Code S Ro16: Maru and the Group of Lifeby Destructicon
Last week, the GSL combatants had a chance to show off their strategy gaming abilities outside of StarCraft II during the round-of-sixteen group nominations. Now it's time for them to get back into the game and see how all of their machinations and manipulations will play out.
Group A - Maru, Patience, Solar, ZestStart time: Wednesday, May 23 9:30am GMT (GMT+00:00)
The GSL group nominations can work out in any number of ways depending on how the participants choose to play it. When they're more practical-minded, we tend to see balanced, 'normal' groups across the RO16. When a handful of players choose bravado over common sense, then we might see a dreaded group of death. This time around, the groups leaned toward the side of parity... ...with the exception of Group A.
Maru must be feeling quite proud of himself and the way he set up the entire RO16. As the reigning Code S champion, it was standard practice for him to gobble up the easiest available opponent in Patience with the first pick of the draft/nominations. But after that, everything else just fell into place without a hitch. Patience selected Solar, a player Maru has done quite well against in recent months with his masterful TvZ. While Solar’s subsequent choice of Zest could have proved to be bothersome for Maru, we must remember that Zest’s big-match PvZ has been dismal as of late. There's a good chance that Maru gets to advance with a clean 2-0 record against Patience and Solar, bypassing Zest entirely. Furthermore, Maru possessed the #1 seed's swap right, so he could easily have traded Zest away for an easier opponent if he felt he posed a problem. However, Maru felt confident enough to leave Zest in his own group, and instead used his swap to improve his Jin Air teammate's chances. Overall this looks like an amazing group for Maru, nearly guaranteeing him a spot in the quarterfinals.
Patience is stuck between a rock, a hard place, and a Maru. The players at the group nomination made it clear that he was the weakest player remaining in the RO16, and now he faces the reigning GSL champion and the current strongest player in the world. While Maru’s TvP is statistically his weakest match-up at 52-40 (56.62% win rate) since the 4.0 patch, it's still quite strong considering the caliber of opponents he's had to face. After all, he beat Stats 4-2 to win the GSL Code S championship, which might be the only 'stats' we need to consider. On the other side of the group, Solar also presents a formidable challenge for Patience. The last time we saw Solar play ZvP in the GSL, he went toe-to-toe with Super Tournament Champion Stats in an eventual 2-3 loss. The only silver lining for Patience in this group would be a PvP against an ailing Zest, but he’d still have to defeat at least one of the other two players to advance,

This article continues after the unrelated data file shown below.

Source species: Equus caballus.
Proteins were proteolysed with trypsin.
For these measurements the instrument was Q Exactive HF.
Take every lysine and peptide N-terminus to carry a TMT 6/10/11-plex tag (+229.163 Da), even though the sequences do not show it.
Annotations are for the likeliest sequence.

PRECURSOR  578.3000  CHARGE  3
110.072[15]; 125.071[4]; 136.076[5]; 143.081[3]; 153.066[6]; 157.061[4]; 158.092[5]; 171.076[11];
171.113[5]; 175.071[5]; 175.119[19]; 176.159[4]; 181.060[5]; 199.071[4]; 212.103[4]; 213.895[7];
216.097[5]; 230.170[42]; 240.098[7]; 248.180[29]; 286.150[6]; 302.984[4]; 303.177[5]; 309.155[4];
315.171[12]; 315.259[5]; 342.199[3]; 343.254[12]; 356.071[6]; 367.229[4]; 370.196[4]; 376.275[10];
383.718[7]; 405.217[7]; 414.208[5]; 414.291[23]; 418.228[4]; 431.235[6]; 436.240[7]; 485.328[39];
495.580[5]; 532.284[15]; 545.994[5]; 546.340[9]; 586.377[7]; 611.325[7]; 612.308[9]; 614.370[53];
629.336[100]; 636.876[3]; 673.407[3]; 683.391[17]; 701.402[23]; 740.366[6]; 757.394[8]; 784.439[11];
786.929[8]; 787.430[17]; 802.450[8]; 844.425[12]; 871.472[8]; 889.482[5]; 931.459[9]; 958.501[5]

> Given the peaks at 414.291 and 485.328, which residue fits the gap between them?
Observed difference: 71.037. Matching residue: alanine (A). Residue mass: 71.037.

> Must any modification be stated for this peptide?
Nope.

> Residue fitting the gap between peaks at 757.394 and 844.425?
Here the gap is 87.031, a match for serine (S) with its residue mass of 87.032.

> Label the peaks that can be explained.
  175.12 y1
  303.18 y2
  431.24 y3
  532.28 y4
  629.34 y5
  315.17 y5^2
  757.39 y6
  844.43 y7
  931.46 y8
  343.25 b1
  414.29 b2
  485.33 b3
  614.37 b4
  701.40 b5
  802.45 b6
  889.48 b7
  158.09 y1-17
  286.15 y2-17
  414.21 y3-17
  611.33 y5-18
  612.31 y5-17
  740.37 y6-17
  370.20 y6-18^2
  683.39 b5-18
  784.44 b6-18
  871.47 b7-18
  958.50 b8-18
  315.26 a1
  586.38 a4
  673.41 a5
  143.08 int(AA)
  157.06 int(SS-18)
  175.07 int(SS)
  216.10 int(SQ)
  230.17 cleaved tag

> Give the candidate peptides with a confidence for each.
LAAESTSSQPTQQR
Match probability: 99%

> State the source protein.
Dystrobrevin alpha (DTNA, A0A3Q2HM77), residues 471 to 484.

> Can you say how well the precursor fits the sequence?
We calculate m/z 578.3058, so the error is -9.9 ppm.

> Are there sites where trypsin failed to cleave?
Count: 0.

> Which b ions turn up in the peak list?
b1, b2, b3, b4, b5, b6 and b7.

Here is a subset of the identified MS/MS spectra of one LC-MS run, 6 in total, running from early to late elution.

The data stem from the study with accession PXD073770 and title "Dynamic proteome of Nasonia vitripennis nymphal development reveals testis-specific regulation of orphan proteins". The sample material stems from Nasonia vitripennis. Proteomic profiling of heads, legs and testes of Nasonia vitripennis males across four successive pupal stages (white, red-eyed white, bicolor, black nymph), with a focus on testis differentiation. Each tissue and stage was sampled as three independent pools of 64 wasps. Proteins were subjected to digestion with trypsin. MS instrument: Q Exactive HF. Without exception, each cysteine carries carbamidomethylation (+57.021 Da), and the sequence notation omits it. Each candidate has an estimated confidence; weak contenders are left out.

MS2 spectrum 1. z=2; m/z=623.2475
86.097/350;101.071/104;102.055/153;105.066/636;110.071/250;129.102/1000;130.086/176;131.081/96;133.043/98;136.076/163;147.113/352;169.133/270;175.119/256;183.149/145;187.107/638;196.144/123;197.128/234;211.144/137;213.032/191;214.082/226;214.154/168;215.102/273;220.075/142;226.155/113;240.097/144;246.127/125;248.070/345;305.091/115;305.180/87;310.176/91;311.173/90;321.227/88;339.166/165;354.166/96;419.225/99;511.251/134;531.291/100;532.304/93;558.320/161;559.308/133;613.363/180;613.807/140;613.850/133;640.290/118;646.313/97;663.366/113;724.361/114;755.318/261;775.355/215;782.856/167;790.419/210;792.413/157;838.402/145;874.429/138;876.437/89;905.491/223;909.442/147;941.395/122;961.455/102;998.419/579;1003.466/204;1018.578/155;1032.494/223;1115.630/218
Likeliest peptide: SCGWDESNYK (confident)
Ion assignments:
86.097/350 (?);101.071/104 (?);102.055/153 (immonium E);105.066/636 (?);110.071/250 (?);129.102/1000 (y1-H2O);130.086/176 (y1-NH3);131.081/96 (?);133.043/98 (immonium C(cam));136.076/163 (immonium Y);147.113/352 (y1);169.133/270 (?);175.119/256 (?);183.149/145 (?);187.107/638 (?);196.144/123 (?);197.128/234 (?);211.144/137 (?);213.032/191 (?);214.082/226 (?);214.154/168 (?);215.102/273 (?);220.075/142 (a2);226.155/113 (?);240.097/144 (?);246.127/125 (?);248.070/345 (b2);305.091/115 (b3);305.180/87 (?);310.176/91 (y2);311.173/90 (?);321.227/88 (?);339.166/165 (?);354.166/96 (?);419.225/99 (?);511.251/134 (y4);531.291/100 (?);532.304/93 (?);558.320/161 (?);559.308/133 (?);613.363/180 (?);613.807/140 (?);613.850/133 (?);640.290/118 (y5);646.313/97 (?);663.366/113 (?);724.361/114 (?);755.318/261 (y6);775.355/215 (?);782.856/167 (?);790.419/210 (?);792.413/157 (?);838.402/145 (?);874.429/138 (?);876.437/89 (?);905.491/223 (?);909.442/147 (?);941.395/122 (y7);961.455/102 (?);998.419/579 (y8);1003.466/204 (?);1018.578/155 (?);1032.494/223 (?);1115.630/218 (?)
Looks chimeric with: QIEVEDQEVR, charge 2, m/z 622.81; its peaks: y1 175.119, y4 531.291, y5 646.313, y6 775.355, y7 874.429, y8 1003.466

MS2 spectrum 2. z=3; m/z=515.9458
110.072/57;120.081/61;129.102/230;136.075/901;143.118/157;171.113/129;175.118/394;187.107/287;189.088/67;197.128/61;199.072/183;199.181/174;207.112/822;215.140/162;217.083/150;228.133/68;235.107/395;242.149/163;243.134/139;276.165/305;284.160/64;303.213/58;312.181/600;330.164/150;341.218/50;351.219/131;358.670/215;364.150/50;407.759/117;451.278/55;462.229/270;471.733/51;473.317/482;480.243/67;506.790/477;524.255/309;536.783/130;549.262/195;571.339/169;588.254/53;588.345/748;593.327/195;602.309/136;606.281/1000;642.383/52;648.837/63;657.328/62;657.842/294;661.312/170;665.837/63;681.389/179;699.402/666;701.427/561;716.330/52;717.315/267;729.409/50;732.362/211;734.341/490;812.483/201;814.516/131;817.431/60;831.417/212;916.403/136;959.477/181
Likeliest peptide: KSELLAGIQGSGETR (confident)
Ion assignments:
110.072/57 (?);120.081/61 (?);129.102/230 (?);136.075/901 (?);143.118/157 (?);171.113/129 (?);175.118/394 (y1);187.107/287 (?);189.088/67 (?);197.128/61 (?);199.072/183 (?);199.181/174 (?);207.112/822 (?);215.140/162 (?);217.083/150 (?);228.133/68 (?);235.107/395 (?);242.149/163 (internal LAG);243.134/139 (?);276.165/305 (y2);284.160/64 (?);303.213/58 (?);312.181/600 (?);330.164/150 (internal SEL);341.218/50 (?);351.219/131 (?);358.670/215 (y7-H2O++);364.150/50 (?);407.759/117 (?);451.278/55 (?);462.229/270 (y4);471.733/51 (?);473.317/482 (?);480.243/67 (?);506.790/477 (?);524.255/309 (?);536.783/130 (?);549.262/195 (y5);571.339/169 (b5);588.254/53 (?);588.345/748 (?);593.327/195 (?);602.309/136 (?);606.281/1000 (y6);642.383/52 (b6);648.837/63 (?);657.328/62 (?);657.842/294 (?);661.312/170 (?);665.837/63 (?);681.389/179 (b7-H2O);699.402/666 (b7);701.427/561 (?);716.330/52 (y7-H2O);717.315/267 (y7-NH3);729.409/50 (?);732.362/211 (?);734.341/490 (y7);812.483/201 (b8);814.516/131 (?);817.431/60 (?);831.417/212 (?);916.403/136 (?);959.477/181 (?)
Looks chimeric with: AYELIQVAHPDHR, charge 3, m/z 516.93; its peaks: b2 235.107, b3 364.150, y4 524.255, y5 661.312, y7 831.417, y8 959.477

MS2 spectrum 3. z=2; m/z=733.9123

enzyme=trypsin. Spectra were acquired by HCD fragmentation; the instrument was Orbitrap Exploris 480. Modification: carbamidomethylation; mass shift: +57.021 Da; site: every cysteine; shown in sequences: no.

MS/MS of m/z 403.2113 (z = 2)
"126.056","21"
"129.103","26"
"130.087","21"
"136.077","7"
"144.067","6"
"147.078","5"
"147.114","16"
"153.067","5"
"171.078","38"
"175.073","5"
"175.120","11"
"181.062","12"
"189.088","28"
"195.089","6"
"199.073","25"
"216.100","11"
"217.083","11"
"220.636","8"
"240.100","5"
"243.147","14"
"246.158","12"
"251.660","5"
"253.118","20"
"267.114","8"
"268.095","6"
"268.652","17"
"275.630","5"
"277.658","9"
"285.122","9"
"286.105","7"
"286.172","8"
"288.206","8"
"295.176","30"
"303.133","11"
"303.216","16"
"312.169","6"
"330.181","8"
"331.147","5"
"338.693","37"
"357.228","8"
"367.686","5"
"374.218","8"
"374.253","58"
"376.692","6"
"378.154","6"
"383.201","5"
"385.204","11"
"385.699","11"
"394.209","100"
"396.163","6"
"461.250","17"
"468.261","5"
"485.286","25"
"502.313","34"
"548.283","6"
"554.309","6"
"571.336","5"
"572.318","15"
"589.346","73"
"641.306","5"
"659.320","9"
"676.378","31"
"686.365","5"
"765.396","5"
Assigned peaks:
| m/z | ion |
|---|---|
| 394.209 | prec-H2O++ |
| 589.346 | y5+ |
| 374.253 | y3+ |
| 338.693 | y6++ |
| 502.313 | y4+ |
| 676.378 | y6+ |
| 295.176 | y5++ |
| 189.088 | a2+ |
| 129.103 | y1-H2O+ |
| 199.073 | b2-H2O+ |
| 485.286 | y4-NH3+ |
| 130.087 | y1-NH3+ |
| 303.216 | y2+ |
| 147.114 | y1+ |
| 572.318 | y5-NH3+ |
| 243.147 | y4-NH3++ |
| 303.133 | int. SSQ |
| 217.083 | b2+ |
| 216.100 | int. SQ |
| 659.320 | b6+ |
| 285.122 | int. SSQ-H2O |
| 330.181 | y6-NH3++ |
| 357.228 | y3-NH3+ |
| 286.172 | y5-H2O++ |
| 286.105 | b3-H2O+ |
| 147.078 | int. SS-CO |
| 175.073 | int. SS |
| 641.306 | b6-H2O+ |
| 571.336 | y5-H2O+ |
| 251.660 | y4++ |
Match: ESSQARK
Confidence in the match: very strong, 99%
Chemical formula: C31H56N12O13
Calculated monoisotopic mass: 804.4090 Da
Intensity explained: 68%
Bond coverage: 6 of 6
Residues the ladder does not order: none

Solar had a pretty bumpy road to the RO16, losing his first RO32 match 0-2 against KeeN before clawing his way up from the losers' bracket by defeating TRUE and then getting revenge against KeeN in the decider match. It pretty much reinforced what we’ve come to expect of Solar this year—he's a strong player who can show us top-tier play, but he lacks the consistent, clinical play needed to reach the later rounds of a tournament. Solar's chances against Maru seem slim given their previous encounters this year, but he seemed content to contend for second place during the group nominations. His ZvP hasn't exactly been amazing, but it's not like Patience and Zest are PvZ savants. Once again, let Stats be our stat: Solar's last big ZvP match was a 2-3 against Stats in the GSL Super Tournament. If Solar prepares well and doesn't underestimate his non-Maru opponents, he should be able to advance.
While we know Zest has the potential to rise back through the ranks and win big tournaments again, 2018 isn't shaping up to be the year where it happens. While Zest has had RO8 appearances in Code S and and IEM PyeongChang this year, Zerg pros Dark and Elazer were able to eliminate him with surprising ease. Of course, Zest's 1-4 group stage exit at IEM Katowice was the ultimate warning signal, as he beat only Nerchio in a four-Zerg group. The previous GSL Super Tournament capped off a disappointing run of tournaments, with herO defeating Zest 3-1 in the RO16. Zest has managed to get through the Code S RO32 twice this year, but it feels like he's barely scraping by, displaying none of the impressive play we’ve come to expect from him in past years. Zest doesn’t even look impressive in PvP, a match-up in which he has traditionally excelled, while his PvZ just looks downright hopeless (he's had a solid string of PvZ results in online tournaments, but Zest fans should be wary about hoping this translates to the GSL). We have no doubt that Zest CAN bounce back, but this is one of those situations where we're not going to call it until it actually happens.
Based off the overall forms of the contestants, it feels like Maru and Solar are a lock-in for making it out of the group in first and second place respectively. Maru just dominates weaker opponents right now, and he almost hand-picked this group to be weak. His TvZ is out of control, he could very well benefit from Solar eliminating his biggest threat in Zest. Solar, while shaky, has looked the strongest when playing at his best, and should be better than his Protoss opponents.
Maru 2 – 0 Patience
Solar 2 – 1 Zest
Maru 2 – 1 Solar
Zest 1 – 2 Patience
Solar 2 – 0 Patience
Maru and Solar to advance.